J.H. Nienhuis

Utrecht University, Utrecht, NL, This email address is being protected from spambots. You need JavaScript enabled to view it.


Barrier islands such as the Wadden Islands can drown or migrate landward in response to sea level rise, depending on their ability to move sediment to the back barrier. The potential magnitude of this landward sediment flux over decadal to centennial time scales, however, is poorly constrained.


Here we use a new barrier inlet environment (BRIE) model combined with remote sensing to quantify potential overwash and flood-tidal delta deposition rates (Fig. 1a) (Nienhuis & Lorenzo‐Trueba, 2019a, 2019b). The BRIE model integrates existing overwash and shoreface formulations with alongshore sediment transport, inlet stability (de Swart & Zimmerman, 2009), inlet migration, and flood-tidal delta deposition. Within BRIE, inlets can open, close, migrate, merge with other inlets, and build flood-tidal delta deposits. We use 34 years of remote sensing observations of barrier island change to parameterize overwash fluxes. The model accounts for feedbacks between overwash and inlets through their mutual dependence on barrier geometry.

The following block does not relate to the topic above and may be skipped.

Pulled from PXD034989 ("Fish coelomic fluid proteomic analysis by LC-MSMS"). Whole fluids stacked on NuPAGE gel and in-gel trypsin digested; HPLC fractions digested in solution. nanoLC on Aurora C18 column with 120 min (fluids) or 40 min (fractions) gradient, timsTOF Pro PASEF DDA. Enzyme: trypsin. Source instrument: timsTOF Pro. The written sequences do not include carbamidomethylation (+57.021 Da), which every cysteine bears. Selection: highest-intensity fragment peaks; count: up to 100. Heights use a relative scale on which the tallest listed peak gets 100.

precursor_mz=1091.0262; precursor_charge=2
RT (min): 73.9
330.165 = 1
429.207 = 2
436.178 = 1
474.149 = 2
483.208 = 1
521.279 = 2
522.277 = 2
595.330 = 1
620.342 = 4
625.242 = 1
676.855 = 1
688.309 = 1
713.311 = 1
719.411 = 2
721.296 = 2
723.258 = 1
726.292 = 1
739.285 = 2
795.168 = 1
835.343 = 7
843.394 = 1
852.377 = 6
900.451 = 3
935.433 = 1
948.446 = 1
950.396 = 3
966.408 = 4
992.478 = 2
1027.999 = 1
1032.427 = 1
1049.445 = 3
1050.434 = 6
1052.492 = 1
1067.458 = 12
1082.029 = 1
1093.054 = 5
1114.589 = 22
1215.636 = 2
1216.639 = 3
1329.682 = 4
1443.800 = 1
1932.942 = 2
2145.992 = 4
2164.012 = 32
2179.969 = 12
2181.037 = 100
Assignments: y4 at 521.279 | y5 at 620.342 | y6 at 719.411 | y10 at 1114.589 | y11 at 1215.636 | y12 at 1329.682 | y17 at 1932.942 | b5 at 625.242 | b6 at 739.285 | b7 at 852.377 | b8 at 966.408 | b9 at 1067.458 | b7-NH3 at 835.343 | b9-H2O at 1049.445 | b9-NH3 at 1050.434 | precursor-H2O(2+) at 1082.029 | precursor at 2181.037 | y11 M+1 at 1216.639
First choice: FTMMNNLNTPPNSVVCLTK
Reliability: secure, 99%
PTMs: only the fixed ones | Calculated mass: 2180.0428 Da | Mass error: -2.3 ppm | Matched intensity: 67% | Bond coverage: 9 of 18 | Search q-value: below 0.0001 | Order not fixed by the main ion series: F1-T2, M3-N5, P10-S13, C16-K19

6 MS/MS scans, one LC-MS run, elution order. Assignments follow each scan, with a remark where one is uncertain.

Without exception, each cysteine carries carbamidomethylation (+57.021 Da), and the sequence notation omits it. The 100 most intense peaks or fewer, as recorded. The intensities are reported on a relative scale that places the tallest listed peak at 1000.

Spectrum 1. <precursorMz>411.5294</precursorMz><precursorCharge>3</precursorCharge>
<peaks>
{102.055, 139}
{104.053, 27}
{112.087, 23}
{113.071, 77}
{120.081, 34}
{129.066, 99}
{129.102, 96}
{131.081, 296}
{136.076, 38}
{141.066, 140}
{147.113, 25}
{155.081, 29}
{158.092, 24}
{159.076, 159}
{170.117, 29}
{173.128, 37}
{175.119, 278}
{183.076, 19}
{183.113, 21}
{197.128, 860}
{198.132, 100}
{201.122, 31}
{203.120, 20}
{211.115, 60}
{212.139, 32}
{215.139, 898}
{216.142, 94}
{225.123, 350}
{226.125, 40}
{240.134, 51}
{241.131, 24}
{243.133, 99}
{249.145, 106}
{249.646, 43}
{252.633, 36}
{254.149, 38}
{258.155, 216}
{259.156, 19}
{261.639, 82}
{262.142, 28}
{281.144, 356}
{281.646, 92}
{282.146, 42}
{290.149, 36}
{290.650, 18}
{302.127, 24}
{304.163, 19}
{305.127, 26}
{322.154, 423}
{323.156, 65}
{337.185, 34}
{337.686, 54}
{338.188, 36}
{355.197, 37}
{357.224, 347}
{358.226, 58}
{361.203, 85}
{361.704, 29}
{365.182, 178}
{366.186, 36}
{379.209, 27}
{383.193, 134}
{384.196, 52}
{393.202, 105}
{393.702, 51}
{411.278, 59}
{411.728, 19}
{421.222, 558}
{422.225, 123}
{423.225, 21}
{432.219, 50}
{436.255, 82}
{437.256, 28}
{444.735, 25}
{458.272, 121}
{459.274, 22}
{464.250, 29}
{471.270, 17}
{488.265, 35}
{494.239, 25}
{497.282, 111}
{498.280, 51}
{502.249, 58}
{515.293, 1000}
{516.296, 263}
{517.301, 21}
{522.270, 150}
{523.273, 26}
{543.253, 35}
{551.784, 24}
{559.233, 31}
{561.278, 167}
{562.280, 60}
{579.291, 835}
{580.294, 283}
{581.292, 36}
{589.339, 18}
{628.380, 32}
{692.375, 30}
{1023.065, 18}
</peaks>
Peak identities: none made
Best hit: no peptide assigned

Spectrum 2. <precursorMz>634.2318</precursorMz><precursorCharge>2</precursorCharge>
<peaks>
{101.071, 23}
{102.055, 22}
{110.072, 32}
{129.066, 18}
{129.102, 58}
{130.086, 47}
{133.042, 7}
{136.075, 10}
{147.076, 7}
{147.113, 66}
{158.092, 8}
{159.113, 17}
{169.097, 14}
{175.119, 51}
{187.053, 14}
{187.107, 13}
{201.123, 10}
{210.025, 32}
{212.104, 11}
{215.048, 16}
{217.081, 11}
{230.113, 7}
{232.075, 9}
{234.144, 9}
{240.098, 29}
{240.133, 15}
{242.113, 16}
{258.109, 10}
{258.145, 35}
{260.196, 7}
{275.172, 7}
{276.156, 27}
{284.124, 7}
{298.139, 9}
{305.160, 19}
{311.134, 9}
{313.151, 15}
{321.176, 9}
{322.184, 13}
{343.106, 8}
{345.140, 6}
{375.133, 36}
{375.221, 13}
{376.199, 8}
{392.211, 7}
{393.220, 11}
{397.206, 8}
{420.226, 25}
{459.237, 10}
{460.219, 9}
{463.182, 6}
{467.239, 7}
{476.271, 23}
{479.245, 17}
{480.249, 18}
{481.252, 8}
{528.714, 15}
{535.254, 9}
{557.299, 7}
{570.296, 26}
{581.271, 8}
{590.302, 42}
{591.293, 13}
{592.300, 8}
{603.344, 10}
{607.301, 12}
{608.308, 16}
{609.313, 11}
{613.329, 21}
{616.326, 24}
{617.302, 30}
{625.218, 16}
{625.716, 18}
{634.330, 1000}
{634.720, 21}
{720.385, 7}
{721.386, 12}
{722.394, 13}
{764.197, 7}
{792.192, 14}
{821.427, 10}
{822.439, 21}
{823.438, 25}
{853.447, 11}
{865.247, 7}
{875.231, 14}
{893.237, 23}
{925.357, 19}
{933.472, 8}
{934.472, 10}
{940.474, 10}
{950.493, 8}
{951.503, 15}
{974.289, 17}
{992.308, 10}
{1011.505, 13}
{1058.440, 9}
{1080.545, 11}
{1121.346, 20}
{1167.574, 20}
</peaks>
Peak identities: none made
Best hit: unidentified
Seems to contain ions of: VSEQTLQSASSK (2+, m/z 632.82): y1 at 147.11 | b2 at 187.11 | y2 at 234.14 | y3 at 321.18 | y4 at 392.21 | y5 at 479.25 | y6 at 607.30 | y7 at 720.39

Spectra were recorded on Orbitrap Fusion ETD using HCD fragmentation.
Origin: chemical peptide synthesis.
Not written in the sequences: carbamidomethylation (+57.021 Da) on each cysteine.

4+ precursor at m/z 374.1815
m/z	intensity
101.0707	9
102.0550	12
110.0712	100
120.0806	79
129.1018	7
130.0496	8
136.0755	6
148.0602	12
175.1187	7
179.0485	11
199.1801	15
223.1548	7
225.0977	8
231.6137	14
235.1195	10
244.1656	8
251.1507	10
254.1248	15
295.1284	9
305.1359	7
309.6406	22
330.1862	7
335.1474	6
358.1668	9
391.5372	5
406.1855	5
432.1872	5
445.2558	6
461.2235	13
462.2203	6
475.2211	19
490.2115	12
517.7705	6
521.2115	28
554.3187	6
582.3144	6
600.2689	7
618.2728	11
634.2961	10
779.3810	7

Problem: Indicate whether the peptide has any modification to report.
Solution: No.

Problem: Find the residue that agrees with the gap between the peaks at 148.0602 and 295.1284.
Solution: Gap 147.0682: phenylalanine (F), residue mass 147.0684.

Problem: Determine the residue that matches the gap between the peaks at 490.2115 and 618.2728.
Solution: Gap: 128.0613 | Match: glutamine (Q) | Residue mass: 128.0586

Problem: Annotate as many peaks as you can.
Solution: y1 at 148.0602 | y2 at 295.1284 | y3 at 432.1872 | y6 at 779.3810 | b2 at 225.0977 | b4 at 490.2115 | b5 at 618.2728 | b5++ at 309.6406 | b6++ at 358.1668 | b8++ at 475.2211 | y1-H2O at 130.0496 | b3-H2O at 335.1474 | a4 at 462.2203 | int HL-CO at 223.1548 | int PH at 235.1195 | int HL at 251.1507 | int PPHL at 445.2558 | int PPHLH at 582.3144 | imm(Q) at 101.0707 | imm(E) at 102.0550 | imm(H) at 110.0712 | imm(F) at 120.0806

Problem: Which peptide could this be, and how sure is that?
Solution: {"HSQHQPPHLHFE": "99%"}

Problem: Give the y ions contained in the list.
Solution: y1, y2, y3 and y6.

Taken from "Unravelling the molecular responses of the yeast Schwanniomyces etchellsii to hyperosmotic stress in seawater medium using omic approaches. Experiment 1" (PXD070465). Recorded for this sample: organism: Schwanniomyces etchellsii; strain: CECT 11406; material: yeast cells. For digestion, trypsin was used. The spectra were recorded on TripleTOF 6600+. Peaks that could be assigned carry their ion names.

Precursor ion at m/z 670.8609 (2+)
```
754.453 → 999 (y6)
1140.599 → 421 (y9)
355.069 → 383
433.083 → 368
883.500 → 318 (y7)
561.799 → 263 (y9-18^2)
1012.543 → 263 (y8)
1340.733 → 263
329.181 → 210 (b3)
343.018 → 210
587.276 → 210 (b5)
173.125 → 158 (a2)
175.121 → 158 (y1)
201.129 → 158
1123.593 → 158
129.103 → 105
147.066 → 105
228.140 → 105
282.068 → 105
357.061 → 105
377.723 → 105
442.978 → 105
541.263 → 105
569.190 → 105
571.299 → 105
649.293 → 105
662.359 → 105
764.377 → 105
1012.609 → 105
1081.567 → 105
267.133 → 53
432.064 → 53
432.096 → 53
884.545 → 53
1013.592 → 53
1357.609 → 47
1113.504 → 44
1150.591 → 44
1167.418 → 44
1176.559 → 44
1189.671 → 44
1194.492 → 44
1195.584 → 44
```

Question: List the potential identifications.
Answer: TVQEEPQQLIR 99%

Model results suggest that flood-tidal delta deposition can be a significant component of the long-term landward sediment flux keeping barrier islands above sea-level. For highly developed barrier islands such as the Wadden Islands (Fig. 1b) where protection against storms limits overwash deposition, tidal inlets might be crucial to provide a platform for long-term island transgression.


Figure 1 (a) BRIE model of barrier island transgression, (b) Wadden Islands along the Dutch and German coast.


Nienhuis, J. H., & Lorenzo-Trueba, J. (2019a). Can Barrier Islands Survive Sea-Level Rise? Quantifying the Relative Role of Tidal Inlets and Overwash Deposition. Geophysical Research Letters, 46(24), 14613–14621. https://doi.org/10.1029/2019GL085524

Nienhuis, J. H., & Lorenzo-Trueba, J. (2019b). Simulating barrier island response to sea level rise with the barrier island and inlet environment (BRIE) model v1.0. Geoscientific Model Development, 12(9), 4013–4030. https://doi.org/10.5194/gmd-12-4013-2019

de Swart, H. E., & Zimmerman, J. T. F. (2009). Morphodynamics of Tidal Inlet Systems. Annual Review of Fluid Mechanics, 41, 203–229. https://doi.org/10.1146/annurev.fluid.010908.165159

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